For almost 30 years “get tough on crime” has been the mantra in America. Politicians have run successful campaigns on law and order platforms. Stiffer sentencing laws resulted in over 2 million Americans being incarcerated. But the tide is turning. Across the country there is growing bi-partisan support to reduce sentences for non-violent offenders, to increase efforts to help ex-offenders successfully re-enter society and to reform mandatory-minimum laws. This movement is being fueled by an increasing awareness of the high cost of incarceration and the tragic toll it takes on families and communities. To read a thoughtful article about the need for responsible prison reform, click here.
Criminal justice reform measures are also being introduced in the Missouri General Assembly. This year the MCC will be working on legislation that promotes better hiring practices to give ex-offenders a second chance at employment. Too many times ex-offenders are eliminated by the application form that asks if they have a criminal record. Another area of interest for the MCC will be to support expungement legislation that allows ex-offenders who have committed certain crimes and have been law-abiding for a period of years to have their criminal records closed to public viewing. The MCC will also be advocating for juvenile justice reforms, including keeping youth out of adult jails and advocating for a sentencing policy that would give youth who commit murder and are rehabilitated a chance at release.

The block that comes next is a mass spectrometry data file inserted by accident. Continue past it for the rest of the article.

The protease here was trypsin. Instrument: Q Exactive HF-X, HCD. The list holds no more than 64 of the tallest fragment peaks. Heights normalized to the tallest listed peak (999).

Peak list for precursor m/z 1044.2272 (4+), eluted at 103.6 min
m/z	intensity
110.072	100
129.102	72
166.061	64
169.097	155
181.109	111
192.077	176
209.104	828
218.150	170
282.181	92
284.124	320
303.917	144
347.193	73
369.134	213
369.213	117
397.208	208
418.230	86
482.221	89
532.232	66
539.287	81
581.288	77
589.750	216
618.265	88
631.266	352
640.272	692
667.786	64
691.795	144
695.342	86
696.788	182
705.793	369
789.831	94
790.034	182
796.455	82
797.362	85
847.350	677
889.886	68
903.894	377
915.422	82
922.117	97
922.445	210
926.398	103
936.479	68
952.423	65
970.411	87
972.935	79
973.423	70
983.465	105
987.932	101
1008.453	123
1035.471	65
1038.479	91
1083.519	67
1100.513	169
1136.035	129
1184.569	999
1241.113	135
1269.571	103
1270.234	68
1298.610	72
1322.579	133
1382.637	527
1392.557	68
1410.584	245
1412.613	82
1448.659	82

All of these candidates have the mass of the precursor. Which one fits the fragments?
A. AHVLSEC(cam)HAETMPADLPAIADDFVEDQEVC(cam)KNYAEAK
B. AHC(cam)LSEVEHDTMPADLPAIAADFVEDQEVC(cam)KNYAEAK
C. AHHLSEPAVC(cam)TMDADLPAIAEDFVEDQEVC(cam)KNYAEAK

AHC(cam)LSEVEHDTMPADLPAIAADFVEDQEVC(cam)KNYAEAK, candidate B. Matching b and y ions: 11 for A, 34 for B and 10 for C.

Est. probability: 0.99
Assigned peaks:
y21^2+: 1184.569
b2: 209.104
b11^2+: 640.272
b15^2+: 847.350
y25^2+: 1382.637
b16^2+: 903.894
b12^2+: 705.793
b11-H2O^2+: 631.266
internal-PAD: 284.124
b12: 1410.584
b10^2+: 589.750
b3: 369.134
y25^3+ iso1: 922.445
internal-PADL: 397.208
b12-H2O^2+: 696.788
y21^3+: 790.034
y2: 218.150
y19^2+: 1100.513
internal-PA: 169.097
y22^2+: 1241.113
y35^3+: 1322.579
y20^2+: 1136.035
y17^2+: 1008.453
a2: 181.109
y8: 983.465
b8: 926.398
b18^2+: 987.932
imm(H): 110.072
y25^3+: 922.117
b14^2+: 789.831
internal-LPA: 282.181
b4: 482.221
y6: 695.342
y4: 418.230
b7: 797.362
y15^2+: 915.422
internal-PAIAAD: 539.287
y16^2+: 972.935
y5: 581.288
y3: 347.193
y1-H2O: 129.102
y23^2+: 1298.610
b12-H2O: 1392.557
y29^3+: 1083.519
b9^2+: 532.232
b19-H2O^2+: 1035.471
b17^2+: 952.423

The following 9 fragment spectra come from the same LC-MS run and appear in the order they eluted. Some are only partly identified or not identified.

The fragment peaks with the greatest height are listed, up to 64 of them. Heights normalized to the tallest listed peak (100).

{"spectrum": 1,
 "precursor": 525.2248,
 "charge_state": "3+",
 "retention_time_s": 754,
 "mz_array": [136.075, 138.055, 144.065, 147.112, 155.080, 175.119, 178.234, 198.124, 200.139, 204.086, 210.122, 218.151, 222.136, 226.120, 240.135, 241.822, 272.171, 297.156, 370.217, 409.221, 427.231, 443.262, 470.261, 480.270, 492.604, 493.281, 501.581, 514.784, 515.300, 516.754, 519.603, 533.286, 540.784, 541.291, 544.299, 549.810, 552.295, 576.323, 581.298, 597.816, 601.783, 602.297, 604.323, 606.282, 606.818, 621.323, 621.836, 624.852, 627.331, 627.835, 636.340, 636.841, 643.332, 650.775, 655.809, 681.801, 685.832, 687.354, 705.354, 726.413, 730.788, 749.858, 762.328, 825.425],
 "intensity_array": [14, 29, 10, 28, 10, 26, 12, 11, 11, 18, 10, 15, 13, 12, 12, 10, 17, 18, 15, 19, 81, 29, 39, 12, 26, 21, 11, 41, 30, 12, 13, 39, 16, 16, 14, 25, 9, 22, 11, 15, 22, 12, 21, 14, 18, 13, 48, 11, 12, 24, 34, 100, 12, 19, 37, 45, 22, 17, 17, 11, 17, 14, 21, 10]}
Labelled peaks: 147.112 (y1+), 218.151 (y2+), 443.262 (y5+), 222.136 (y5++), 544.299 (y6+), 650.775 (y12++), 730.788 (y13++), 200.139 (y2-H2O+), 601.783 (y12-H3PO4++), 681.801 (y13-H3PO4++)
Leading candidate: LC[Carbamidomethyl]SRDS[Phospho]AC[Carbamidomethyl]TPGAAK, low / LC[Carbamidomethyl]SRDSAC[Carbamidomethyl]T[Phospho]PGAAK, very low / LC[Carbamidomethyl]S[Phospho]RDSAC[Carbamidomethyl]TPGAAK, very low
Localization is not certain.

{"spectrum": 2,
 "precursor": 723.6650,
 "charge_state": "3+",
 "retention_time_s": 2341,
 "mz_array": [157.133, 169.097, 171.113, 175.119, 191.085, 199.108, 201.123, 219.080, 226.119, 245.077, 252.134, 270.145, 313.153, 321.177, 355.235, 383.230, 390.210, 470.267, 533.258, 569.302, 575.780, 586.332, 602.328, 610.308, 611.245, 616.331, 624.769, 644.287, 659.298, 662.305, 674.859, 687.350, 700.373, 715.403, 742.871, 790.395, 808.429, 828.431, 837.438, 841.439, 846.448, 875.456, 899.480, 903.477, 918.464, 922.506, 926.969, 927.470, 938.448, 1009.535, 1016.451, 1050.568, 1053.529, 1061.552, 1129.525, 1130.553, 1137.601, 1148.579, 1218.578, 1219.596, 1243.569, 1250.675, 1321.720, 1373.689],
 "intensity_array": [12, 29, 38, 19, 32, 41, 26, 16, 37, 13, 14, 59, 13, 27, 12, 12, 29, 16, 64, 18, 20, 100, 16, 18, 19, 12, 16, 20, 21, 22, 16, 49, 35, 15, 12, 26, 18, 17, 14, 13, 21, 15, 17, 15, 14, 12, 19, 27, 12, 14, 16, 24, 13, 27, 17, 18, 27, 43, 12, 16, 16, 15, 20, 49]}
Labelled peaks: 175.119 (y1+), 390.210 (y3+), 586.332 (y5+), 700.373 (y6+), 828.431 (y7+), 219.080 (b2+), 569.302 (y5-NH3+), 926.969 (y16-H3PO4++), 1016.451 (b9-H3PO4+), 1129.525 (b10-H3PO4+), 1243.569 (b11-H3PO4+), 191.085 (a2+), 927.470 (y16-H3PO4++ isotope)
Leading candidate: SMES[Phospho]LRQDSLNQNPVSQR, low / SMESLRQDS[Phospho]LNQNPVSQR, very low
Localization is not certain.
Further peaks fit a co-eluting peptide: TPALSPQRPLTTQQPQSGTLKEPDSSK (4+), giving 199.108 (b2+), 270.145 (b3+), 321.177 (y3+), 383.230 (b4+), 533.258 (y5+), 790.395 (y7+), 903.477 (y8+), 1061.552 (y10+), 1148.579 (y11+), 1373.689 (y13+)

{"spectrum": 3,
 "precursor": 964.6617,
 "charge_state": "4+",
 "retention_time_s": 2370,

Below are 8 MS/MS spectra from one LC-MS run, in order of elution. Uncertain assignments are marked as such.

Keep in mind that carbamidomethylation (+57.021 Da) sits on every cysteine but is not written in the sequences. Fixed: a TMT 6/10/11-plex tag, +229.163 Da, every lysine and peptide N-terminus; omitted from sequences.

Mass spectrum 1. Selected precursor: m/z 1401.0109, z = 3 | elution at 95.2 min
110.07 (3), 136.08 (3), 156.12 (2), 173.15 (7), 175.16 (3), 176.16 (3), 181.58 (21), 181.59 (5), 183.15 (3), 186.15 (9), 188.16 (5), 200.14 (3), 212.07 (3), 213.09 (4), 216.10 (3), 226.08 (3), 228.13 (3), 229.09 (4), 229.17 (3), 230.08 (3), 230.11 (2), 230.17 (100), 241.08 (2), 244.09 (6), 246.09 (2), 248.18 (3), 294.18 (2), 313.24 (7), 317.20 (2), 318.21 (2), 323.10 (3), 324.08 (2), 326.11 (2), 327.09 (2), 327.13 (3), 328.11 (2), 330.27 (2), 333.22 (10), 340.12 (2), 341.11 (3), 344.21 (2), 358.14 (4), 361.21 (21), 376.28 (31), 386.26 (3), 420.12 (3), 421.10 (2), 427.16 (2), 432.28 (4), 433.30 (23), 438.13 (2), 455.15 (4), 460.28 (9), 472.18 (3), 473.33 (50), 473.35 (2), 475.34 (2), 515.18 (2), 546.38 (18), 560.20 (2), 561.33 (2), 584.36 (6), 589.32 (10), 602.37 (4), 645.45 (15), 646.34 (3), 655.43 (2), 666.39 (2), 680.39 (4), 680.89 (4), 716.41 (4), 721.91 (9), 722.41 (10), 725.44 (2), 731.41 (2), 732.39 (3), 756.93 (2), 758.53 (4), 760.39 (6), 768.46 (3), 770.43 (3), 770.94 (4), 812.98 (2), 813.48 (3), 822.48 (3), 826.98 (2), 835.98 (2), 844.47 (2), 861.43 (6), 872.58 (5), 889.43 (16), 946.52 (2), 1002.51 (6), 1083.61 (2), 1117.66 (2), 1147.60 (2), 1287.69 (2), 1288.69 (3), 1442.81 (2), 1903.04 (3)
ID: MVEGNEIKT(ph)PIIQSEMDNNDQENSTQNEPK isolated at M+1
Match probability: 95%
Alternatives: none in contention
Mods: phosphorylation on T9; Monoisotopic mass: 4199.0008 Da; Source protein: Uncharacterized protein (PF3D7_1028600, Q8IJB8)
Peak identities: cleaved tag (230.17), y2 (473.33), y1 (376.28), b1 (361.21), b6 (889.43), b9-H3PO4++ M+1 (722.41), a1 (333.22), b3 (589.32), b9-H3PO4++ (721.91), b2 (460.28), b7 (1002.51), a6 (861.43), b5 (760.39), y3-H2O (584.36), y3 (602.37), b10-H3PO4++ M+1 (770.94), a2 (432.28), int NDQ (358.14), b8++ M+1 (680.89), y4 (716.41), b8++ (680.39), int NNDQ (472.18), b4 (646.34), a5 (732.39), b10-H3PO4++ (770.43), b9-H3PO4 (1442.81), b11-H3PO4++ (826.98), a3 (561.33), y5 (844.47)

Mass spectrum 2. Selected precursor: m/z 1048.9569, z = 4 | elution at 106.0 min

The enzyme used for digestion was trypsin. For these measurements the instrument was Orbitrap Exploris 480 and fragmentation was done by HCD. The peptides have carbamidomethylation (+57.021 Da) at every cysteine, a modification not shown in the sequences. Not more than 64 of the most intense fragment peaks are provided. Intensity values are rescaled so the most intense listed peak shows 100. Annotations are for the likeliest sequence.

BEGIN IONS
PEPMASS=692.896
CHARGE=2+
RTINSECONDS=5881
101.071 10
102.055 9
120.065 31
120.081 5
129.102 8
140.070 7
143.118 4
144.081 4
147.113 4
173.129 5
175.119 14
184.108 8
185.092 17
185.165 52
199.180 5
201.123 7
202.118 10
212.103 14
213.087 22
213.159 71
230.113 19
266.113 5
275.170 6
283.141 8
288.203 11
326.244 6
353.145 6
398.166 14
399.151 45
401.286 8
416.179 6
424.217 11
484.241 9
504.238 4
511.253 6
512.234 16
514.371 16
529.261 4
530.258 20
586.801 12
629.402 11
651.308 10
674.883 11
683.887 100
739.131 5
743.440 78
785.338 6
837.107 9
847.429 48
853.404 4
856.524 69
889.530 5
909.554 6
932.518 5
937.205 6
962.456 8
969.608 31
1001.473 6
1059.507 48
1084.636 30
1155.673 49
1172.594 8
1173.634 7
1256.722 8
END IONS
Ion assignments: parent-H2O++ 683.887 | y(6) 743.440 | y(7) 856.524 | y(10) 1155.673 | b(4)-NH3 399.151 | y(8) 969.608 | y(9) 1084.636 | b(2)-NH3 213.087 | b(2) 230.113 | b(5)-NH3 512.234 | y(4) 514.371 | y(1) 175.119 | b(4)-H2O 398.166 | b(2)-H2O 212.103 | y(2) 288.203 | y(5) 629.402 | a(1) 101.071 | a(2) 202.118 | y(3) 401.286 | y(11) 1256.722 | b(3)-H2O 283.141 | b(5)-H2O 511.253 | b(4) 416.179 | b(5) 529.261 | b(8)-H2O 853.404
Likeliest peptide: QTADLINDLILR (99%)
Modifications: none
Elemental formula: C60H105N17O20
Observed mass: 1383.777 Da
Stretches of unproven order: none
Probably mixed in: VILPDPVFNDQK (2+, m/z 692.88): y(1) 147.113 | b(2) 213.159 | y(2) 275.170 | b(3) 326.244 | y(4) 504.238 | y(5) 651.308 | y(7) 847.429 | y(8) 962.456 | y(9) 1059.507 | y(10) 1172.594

The importance of criminal justice issues was highlighted by Pope Francis when he visited a prison in Philadelphia on his historic visit to the U.S. in 2015. Pope Francis said the faithful should commit to helping the prisoners in their time of “rehabilitation” because no one is perfect. “All of us have something we need to be cleansed of, or purified from,” the pontiff noted.